I’m not sure how to interpret Sac City Superintendent Jonathan Raymond’s response: “It’s not a list you want to have a school recognized on. We’re obviously disappointed about that. But looking at the numbers and the data, it’s not a surprise.

For the sake of the  students, parents, teachers, and administrators of Oak Ridge Elementary School, I hope having their school on “the list of the state’s lowest-performing schools” will not lead the site backwards into “the genteel unteaching of America’s poor.”

Hang in there, Oak Ridge Elementary!

December 20, 2008
by blogwalker

The Right to Learn

In the 140 classrooms studied, both low- and high-achieving students learned most in mathematics, reading, and writing, when teachers emphasized conceptual understanding, complex problem solving, advanced skills and performances, discussions of alternative solutions and points of views, extended writing, and student-generated ideas and products rather than restricted skills practice.” Linda Darling-Hammond, The Right to Learn

I pulled Linda Darling-Hammond‘s book off my book shelf a couple of weeks ago, when I first saw, via Facebook, her name as a suggested candidate for US Secretary of Education. She has been one of my favorite voices of reason since I was first introduced to her research about 10 years ago. In a nutshell, she has her finger on the pulse of teaching in a test-driven climate. I allowed myself to be swept away with visions of “what if…” What if we had a scholar, a dynamic researcher, and a practitioner advising the President?!?

Since the announcement of Arne Duncan as our new Secretary of Education, I’ve been in a bit of a tailspin. Two recent articles by Gary Stager and Alfie Kohn (thanks to Nancy Ludu for sending me this link) sum up my disappointment.

I suspect Tom Chapin’s A Song for Students might make for the perfect theme song:-(

July 8, 2007
by blogwalker

Overcoming the Achievement Gap – Can It Be This Simple?

To pass the time on my flights to and from NECC, I grabbed – and dusted off – a few magazines from my nightstand. The first article to catch my eye was from the April/May 2007 edition of George Luca’s edutopia: Overcoming Underachievement – How a simple writing exercise dismantled negative racial preconceptions. I’ve since reread this short (2 pages) piece several times. The article describes a study run by researchers from Yale, Stanford, and the University of Colorado, with many quotes from lead researcher Geoffrey Cohen. The researchers had a theory that “the disparity in academic performance between white and African American students is partly fueled by a psychological effect called stereotype threat.” To narrow the achievement gap, they proposed using “a simple fifteen-minute writing exercise.”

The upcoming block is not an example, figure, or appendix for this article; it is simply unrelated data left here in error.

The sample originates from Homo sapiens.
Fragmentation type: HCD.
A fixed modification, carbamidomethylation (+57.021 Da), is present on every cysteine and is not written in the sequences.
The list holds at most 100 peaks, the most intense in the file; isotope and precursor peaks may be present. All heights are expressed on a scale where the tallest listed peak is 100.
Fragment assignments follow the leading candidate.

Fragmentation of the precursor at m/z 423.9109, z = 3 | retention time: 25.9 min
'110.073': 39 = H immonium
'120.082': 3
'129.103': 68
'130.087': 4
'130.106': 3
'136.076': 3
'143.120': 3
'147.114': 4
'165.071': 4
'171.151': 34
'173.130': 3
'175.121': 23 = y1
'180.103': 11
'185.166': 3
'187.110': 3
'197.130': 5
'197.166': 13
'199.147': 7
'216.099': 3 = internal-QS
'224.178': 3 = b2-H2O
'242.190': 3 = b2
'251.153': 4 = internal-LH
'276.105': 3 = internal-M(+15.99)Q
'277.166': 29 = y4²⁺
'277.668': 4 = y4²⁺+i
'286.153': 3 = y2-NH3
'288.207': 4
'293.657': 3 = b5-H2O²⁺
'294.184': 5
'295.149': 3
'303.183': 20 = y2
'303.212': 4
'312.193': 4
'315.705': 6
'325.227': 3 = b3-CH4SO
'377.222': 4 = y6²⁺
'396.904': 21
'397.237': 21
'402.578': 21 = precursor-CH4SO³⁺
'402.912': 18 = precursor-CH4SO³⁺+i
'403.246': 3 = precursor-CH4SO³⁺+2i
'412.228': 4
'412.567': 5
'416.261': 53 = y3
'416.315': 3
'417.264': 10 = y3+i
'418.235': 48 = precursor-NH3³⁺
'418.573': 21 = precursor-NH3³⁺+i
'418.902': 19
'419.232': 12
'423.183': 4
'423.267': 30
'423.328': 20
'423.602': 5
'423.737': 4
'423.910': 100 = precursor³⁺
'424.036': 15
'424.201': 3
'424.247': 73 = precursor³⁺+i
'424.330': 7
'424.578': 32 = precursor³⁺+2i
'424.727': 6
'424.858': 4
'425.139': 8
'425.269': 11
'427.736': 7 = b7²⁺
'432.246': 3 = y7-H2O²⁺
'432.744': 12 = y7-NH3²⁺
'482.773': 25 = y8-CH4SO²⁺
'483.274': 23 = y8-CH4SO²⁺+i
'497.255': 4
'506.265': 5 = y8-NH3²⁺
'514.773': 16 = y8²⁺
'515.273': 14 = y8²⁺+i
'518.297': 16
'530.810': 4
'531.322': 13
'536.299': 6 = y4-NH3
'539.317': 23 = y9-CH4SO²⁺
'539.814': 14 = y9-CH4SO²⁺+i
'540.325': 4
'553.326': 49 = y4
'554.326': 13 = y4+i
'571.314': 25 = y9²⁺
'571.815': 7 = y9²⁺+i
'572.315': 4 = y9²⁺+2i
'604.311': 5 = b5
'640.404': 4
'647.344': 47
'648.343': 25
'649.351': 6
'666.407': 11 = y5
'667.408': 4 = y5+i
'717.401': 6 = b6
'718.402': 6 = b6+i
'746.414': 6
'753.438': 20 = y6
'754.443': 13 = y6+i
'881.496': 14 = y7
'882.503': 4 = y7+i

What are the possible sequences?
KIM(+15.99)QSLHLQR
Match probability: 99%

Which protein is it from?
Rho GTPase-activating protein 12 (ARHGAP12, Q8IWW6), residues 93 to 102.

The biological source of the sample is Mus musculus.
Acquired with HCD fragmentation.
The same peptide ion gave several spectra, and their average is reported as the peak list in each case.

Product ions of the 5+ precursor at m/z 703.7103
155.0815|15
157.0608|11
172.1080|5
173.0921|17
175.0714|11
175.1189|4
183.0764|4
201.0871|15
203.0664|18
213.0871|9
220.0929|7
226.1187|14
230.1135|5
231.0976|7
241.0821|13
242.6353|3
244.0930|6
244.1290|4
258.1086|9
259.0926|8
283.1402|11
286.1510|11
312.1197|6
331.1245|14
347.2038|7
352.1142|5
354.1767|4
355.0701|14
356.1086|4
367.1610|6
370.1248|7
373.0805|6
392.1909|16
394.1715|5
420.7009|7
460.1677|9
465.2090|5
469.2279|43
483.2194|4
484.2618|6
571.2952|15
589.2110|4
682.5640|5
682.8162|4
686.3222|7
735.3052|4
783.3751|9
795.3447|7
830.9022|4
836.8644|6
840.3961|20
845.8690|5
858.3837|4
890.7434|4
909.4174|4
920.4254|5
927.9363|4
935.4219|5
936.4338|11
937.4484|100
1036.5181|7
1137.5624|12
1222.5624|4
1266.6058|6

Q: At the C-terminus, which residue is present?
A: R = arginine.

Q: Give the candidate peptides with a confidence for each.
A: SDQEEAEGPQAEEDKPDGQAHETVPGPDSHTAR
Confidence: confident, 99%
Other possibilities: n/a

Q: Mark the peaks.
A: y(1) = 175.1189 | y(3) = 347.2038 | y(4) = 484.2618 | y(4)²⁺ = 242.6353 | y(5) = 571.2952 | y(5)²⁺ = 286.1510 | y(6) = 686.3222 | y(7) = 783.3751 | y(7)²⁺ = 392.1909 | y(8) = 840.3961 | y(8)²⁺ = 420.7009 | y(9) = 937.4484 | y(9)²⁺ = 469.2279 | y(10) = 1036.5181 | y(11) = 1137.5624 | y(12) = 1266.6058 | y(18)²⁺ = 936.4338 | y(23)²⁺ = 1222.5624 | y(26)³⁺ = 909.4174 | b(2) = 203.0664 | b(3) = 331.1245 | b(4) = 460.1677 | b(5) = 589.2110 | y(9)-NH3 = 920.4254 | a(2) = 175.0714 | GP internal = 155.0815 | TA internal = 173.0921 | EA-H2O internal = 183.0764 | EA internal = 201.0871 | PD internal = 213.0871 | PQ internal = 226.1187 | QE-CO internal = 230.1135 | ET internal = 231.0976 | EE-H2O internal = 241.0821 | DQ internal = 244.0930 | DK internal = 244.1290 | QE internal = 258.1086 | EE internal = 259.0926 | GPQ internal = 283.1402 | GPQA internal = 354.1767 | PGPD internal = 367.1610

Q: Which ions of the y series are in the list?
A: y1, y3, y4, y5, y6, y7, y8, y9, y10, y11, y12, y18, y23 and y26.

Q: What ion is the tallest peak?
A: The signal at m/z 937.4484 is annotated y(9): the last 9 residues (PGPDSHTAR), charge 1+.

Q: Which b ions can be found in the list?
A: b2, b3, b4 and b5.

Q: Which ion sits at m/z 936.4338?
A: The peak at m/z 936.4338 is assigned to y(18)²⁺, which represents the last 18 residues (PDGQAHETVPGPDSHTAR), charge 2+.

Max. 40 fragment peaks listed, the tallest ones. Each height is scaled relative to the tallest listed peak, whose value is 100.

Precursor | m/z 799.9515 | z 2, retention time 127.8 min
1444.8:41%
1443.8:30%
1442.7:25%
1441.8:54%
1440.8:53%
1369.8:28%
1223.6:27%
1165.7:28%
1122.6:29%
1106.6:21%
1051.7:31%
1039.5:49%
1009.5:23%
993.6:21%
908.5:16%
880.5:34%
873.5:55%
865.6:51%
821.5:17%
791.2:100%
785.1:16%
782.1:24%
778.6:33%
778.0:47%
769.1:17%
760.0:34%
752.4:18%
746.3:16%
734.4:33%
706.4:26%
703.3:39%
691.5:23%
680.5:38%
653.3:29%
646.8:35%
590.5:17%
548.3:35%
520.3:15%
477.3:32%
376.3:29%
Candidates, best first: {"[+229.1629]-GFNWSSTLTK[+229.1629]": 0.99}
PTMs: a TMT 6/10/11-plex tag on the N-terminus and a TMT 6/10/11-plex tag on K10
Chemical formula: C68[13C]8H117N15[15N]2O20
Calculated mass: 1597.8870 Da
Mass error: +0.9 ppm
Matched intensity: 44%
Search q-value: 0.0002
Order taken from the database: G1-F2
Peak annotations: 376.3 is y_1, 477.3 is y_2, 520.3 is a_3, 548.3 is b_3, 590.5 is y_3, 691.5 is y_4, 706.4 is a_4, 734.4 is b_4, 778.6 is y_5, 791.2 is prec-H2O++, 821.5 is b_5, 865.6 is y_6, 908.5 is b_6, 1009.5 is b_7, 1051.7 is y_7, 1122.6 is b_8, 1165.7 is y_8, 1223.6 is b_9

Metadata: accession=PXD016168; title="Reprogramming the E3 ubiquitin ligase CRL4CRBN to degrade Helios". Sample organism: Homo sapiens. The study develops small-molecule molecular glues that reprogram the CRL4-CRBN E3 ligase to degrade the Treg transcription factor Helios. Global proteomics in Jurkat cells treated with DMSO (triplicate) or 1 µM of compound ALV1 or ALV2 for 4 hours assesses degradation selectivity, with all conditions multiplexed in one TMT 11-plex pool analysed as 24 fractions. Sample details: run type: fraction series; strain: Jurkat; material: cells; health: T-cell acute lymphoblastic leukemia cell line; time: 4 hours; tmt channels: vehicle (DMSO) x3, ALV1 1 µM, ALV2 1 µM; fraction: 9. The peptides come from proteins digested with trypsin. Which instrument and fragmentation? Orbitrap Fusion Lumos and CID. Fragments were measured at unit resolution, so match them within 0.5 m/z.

What really grabbed my attention about the experiment is that the setting could easily have been a middle school from my district: “… a middle school attended by about even numbers of African American and white students, mostly from middle or lower middle class families… this school already had positive forces in play – sufficient resources, devoted staff, academically prepared students…” Nevertheless, an “invisible obstacle” was blocking African American students from “fully exploiting those benefits.”

The 15-minute assignment (randomly assigned with a control group given a different set of choices) was “to choose from a list of attributes the ones they value, such as relationships with friends or being good at art, and write about them.” The researchers believed that allowing students to write about things they cared about would “counter the fear of being stereotyped long enough to boost their grades on the next assignment.” And it did. Grades improved not only on the next assignment, but on their final grades too.

It’s a no-brainer that letting students write on topics that are important to them fosters improved writing. But what jumps out to me is that the significant achievement gains were attributed to a single assignment. Teachers are under tremendous pressure right now “to fit it all in,” but I think they can always squeeze one more thing in if they see the value. I’m going to pass the article on!

Of course, I couldn’t keep from thinking what if… the students were invited to go “live” with their essays in a Web 2.0 environment?!?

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June 3, 2007
by blogwalker

Filmmaking in the Classroom – a different spin on “scripted”

Tuesday night I co-facilitated an event I will not forget for a long time to come, Elk Grove Unified School District’s First Annual Document Your Local History and Culture Film Festival. The evening was the culminating event for a collaborative project and journey I started about six month’s ago with David Byrd, a very gifted history teacher (and A3WP Teacher Consultant) who currently directs our district’s Teaching American History Grant.